"We're right at the beginning of a new phase of the miniaturization of technology, which means it's finally possible to make a small computer that can fit comfortably on your body all day long," Singleton said.
So far, Google has only talked about LG's design, but executives speaking during the keynote have worn various models of Android Wear, including versions likely designed by Motorola and Samsung.
Google currently is hosting its annual developers conference in San Francisco. Before the event, the Mountain View, Calif., company said it would focus its army of attendees on the three Ds: design, development, and distribution. The conference regularly fills out Moscone West with more than 6,000 attendees.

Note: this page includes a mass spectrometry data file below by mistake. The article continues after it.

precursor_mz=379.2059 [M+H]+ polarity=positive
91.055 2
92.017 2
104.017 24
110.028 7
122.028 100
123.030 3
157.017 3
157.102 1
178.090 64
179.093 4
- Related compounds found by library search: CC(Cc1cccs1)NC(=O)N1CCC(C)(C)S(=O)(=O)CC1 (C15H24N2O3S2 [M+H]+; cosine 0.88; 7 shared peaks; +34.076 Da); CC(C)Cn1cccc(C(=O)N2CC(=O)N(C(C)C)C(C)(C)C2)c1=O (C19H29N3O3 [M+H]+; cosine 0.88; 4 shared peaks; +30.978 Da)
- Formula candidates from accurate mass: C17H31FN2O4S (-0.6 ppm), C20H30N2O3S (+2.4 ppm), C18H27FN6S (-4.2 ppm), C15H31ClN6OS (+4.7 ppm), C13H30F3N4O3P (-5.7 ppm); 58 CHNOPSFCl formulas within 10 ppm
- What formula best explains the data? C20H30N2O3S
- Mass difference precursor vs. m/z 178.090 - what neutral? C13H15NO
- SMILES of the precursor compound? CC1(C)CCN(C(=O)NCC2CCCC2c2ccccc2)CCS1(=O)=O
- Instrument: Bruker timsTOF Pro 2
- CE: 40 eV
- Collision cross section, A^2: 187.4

Google and other companies have been looking to wearables as a new market of opportunity as smartphone and tablet growth slows. By the end of this year, over 19 million wearable devices will ship worldwide, tripling last year's figure, market researcher IDC reported in April. By 2018, wearable shipments are expected to hit 111.9 million worldwide shipments -- still a small number compared with the 1.7 billion smartphones expected to be sold that year.
Google has been making tweaks to Android so it runs better on the growing number of wearables. The company unveiled Android Wear in March, modifying an operating system that's heavily based on its Google Now voice-recognition technology. At the time, Google said LG, Asus, HTC, Motorola, and Samsung would be the first hardware partners to use Android Wear, while Fossil Group would unveil Android Wear-powered watches later in the year.